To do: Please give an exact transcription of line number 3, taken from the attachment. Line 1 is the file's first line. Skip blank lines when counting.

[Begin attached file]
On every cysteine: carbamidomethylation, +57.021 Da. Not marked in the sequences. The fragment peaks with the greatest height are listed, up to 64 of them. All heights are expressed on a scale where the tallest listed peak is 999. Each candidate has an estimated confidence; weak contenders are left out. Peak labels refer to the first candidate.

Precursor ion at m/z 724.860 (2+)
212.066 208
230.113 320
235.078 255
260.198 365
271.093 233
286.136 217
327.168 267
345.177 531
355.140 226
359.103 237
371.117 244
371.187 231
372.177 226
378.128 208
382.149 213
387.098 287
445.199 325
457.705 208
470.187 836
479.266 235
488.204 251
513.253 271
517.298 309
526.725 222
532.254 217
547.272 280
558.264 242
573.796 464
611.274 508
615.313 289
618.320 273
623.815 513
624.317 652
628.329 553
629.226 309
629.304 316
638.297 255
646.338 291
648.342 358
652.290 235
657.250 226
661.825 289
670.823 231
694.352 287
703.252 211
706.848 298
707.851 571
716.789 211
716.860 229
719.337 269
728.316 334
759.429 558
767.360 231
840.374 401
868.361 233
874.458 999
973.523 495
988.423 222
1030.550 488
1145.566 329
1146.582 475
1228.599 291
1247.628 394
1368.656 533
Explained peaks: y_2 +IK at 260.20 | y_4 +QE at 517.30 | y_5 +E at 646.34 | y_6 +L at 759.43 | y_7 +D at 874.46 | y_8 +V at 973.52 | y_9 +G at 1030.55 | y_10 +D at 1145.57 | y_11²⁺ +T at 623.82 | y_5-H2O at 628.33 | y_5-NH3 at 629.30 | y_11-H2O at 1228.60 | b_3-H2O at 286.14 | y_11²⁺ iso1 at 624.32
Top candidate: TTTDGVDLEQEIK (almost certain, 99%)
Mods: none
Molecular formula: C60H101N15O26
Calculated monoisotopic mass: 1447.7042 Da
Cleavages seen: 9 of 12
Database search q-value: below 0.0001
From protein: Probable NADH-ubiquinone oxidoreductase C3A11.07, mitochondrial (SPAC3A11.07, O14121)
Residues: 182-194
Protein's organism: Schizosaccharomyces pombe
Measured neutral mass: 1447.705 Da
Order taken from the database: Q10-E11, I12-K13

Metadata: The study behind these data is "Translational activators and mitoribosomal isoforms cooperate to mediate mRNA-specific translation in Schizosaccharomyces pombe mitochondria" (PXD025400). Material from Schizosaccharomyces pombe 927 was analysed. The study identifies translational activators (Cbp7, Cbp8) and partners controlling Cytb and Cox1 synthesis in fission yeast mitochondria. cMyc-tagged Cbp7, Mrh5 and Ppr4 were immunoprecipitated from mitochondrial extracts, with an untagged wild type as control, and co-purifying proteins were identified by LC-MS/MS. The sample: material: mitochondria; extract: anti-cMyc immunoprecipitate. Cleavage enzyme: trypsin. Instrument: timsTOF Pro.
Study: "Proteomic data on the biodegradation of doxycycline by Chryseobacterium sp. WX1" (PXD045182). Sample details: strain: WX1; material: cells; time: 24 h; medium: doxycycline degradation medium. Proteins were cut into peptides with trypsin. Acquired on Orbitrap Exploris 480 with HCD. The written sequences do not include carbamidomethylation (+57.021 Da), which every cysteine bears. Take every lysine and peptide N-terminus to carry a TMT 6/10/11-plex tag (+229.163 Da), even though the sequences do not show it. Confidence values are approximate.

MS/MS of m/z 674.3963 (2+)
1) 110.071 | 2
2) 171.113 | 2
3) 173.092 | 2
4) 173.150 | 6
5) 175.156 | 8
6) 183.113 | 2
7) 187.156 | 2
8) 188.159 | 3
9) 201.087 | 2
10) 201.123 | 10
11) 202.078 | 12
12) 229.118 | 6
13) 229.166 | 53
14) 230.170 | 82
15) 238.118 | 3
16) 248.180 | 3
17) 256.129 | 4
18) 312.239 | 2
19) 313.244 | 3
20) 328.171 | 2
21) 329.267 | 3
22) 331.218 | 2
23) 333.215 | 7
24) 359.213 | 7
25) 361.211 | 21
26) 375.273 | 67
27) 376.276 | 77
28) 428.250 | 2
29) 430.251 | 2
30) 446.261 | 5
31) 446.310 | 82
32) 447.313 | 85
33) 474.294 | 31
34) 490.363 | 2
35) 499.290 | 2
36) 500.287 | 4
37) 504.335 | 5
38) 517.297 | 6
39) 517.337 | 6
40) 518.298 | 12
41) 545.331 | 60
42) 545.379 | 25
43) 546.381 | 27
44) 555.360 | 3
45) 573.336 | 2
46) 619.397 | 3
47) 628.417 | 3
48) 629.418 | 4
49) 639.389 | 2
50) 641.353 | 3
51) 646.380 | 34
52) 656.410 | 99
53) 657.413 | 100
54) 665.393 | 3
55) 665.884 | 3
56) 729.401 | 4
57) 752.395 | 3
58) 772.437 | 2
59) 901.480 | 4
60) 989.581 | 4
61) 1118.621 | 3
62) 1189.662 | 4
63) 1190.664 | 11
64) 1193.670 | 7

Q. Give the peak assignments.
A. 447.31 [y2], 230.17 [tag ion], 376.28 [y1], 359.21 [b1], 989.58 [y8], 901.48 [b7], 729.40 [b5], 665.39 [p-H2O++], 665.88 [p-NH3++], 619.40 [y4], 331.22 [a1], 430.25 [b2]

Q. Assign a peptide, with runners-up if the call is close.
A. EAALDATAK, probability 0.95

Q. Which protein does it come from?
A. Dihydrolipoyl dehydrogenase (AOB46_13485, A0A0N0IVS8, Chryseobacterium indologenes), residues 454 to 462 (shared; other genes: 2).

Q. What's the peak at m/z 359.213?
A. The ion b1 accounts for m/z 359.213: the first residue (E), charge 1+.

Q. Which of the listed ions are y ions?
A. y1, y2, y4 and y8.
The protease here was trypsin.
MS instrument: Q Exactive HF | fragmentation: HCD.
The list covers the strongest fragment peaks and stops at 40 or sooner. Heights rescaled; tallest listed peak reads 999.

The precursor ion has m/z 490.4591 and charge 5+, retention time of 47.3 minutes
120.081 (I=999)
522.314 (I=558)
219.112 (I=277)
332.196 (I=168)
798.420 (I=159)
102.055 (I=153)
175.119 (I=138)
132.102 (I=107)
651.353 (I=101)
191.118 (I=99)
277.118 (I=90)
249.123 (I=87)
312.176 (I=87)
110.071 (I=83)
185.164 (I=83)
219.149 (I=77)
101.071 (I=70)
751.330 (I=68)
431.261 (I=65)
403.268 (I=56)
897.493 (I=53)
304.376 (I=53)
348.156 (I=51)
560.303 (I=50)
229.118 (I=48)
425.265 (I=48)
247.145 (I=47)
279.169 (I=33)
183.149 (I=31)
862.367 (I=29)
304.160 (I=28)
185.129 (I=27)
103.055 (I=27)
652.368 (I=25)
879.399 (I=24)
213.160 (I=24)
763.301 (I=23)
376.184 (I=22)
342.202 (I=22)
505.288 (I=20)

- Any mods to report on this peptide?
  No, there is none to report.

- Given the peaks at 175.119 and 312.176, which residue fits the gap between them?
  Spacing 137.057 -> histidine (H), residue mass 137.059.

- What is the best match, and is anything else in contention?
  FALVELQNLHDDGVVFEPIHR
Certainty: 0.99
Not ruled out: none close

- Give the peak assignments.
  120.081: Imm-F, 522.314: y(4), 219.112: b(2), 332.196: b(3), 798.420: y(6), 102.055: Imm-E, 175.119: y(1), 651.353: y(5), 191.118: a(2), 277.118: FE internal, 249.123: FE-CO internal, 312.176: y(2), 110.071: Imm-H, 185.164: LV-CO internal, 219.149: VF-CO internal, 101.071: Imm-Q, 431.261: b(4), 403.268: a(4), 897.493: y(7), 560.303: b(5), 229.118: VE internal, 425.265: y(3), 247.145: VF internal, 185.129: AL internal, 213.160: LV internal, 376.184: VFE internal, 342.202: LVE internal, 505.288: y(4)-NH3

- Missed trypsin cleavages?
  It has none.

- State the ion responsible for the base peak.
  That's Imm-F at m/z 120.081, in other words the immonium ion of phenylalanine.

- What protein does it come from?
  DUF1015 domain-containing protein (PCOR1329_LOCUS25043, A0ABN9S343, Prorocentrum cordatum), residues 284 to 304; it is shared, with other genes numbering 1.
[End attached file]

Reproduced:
212.066 208